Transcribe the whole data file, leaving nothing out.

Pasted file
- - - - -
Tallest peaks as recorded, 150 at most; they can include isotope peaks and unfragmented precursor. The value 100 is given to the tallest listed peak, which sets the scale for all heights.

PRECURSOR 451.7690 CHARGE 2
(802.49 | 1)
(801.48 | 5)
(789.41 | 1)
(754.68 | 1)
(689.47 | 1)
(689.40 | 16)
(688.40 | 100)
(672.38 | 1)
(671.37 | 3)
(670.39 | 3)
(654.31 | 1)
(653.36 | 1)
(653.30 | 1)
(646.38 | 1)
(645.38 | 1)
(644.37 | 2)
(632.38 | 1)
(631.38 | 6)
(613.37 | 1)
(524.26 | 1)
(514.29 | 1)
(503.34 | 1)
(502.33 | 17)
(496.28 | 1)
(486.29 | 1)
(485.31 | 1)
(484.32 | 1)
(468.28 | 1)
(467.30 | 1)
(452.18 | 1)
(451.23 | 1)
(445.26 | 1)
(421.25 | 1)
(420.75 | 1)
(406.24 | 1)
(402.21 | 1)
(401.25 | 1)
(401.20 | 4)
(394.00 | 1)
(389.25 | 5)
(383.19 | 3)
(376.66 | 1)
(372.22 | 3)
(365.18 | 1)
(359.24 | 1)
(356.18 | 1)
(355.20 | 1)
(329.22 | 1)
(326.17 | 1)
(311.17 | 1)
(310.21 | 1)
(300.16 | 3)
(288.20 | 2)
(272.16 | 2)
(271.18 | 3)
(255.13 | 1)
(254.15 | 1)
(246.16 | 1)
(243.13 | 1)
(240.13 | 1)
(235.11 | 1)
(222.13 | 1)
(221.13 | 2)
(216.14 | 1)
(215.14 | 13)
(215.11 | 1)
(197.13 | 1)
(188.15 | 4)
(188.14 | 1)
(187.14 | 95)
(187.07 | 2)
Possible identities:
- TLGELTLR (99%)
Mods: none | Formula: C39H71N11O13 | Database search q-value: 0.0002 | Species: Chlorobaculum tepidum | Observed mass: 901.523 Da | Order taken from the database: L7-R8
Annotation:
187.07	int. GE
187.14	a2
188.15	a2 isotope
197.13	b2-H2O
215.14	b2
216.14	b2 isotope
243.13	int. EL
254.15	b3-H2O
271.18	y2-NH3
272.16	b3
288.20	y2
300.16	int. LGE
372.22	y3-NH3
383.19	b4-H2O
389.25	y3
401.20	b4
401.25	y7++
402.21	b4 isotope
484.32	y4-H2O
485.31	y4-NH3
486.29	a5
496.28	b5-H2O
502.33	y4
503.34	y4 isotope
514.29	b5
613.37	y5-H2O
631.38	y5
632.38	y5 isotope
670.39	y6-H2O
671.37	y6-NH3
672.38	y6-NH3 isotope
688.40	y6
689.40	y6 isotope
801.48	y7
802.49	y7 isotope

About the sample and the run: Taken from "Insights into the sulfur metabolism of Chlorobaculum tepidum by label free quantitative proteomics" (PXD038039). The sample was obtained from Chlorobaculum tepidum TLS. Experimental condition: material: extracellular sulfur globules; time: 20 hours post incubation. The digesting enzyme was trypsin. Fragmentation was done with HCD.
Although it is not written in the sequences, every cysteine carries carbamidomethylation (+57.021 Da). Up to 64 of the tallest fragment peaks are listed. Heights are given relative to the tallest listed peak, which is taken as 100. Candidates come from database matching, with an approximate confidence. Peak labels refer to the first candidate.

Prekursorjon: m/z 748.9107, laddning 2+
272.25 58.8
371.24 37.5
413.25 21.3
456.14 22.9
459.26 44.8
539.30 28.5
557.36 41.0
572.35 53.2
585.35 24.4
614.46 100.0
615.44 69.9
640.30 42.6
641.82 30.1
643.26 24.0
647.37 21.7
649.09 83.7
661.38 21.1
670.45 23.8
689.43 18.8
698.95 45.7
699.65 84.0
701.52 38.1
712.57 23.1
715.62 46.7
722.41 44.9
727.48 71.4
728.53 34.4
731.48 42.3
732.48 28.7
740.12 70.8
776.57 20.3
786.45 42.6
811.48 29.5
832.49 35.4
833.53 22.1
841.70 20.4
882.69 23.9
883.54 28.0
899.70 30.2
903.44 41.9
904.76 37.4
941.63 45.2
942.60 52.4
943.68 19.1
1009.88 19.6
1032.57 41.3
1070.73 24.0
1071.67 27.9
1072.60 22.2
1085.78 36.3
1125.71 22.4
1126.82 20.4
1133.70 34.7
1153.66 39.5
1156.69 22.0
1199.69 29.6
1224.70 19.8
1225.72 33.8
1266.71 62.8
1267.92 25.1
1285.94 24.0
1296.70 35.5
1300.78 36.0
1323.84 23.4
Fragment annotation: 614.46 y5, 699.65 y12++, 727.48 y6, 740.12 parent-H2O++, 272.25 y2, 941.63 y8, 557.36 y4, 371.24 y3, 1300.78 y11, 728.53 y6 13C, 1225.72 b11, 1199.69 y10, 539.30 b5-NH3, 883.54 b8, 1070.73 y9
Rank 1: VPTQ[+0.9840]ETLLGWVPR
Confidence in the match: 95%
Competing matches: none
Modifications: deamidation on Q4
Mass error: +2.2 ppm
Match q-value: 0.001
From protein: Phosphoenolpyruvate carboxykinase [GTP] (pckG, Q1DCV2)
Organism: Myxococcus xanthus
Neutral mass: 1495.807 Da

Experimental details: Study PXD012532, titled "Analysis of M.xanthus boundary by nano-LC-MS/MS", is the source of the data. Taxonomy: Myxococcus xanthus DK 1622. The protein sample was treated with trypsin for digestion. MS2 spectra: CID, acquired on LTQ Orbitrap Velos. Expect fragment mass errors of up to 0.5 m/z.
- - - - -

Tallest peaks as recorded, 150 at most; they can include isotope peaks and unfragmented precursor. The value 100 is given to the tallest listed peak, which sets the scale for all heights.

PRECURSOR 451.7690 CHARGE 2
(802.49 | 1)
(801.48 | 5)
(789.41 | 1)
(754.68 | 1)
(689.47 | 1)
(689.40 | 16)
(688.40 | 100)
(672.38 | 1)
(671.37 | 3)
(670.39 | 3)
(654.31 | 1)
(653.36 | 1)
(653.30 | 1)
(646.38 | 1)
(645.38 | 1)
(644.37 | 2)
(632.38 | 1)
(631.38 | 6)
(613.37 | 1)
(524.26 | 1)
(514.29 | 1)
(503.34 | 1)
(502.33 | 17)
(496.28 | 1)
(486.29 | 1)
(485.31 | 1)
(484.32 | 1)
(468.28 | 1)
(467.30 | 1)
(452.18 | 1)
(451.23 | 1)
(445.26 | 1)
(421.25 | 1)
(420.75 | 1)
(406.24 | 1)
(402.21 | 1)
(401.25 | 1)
(401.20 | 4)
(394.00 | 1)
(389.25 | 5)
(383.19 | 3)
(376.66 | 1)
(372.22 | 3)
(365.18 | 1)
(359.24 | 1)
(356.18 | 1)
(355.20 | 1)
(329.22 | 1)
(326.17 | 1)
(311.17 | 1)
(310.21 | 1)
(300.16 | 3)
(288.20 | 2)
(272.16 | 2)
(271.18 | 3)
(255.13 | 1)
(254.15 | 1)
(246.16 | 1)
(243.13 | 1)
(240.13 | 1)
(235.11 | 1)
(222.13 | 1)
(221.13 | 2)
(216.14 | 1)
(215.14 | 13)
(215.11 | 1)
(197.13 | 1)
(188.15 | 4)
(188.14 | 1)
(187.14 | 95)
(187.07 | 2)
Possible identities:
- TLGELTLR (99%)
Mods: none | Formula: C39H71N11O13 | Database search q-value: 0.0002 | Species: Chlorobaculum tepidum | Observed mass: 901.523 Da | Order taken from the database: L7-R8
Annotation:
187.07	int. GE
187.14	a2
188.15	a2 isotope
197.13	b2-H2O
215.14	b2
216.14	b2 isotope
243.13	int. EL
254.15	b3-H2O
271.18	y2-NH3
272.16	b3
288.20	y2
300.16	int. LGE
372.22	y3-NH3
383.19	b4-H2O
389.25	y3
401.20	b4
401.25	y7++
402.21	b4 isotope
484.32	y4-H2O
485.31	y4-NH3
486.29	a5
496.28	b5-H2O
502.33	y4
503.34	y4 isotope
514.29	b5
613.37	y5-H2O
631.38	y5
632.38	y5 isotope
670.39	y6-H2O
671.37	y6-NH3
672.38	y6-NH3 isotope
688.40	y6
689.40	y6 isotope
801.48	y7
802.49	y7 isotope

About the sample and the run: Taken from "Insights into the sulfur metabolism of Chlorobaculum tepidum by label free quantitative proteomics" (PXD038039). The sample was obtained from Chlorobaculum tepidum TLS. Experimental condition: material: extracellular sulfur globules; time: 20 hours post incubation. The digesting enzyme was trypsin. Fragmentation was done with HCD.
Although it is not written in the sequences, every cysteine carries carbamidomethylation (+57.021 Da). Up to 64 of the tallest fragment peaks are listed. Heights are given relative to the tallest listed peak, which is taken as 100. Candidates come from database matching, with an approximate confidence. Peak labels refer to the first candidate.

Prekursorjon: m/z 748.9107, laddning 2+
272.25 58.8
371.24 37.5
413.25 21.3
456.14 22.9
459.26 44.8
539.30 28.5
557.36 41.0
572.35 53.2
585.35 24.4
614.46 100.0
615.44 69.9
640.30 42.6
641.82 30.1
643.26 24.0
647.37 21.7
649.09 83.7
661.38 21.1
670.45 23.8
689.43 18.8
698.95 45.7
699.65 84.0
701.52 38.1
712.57 23.1
715.62 46.7
722.41 44.9
727.48 71.4
728.53 34.4
731.48 42.3
732.48 28.7
740.12 70.8
776.57 20.3
786.45 42.6
811.48 29.5
832.49 35.4
833.53 22.1
841.70 20.4
882.69 23.9
883.54 28.0
899.70 30.2
903.44 41.9
904.76 37.4
941.63 45.2
942.60 52.4
943.68 19.1
1009.88 19.6
1032.57 41.3
1070.73 24.0
1071.67 27.9
1072.60 22.2
1085.78 36.3
1125.71 22.4
1126.82 20.4
1133.70 34.7
1153.66 39.5
1156.69 22.0
1199.69 29.6
1224.70 19.8
1225.72 33.8
1266.71 62.8
1267.92 25.1
1285.94 24.0
1296.70 35.5
1300.78 36.0
1323.84 23.4
Fragment annotation: 614.46 y5, 699.65 y12++, 727.48 y6, 740.12 parent-H2O++, 272.25 y2, 941.63 y8, 557.36 y4, 371.24 y3, 1300.78 y11, 728.53 y6 13C, 1225.72 b11, 1199.69 y10, 539.30 b5-NH3, 883.54 b8, 1070.73 y9
Rank 1: VPTQ[+0.9840]ETLLGWVPR
Confidence in the match: 95%
Competing matches: none
Modifications: deamidation on Q4
Mass error: +2.2 ppm
Match q-value: 0.001
From protein: Phosphoenolpyruvate carboxykinase [GTP] (pckG, Q1DCV2)
Organism: Myxococcus xanthus
Neutral mass: 1495.807 Da

Experimental details: Study PXD012532, titled "Analysis of M.xanthus boundary by nano-LC-MS/MS", is the source of the data. Taxonomy: Myxococcus xanthus DK 1622. The protein sample was treated with trypsin for digestion. MS2 spectra: CID, acquired on LTQ Orbitrap Velos. Expect fragment mass errors of up to 0.5 m/z.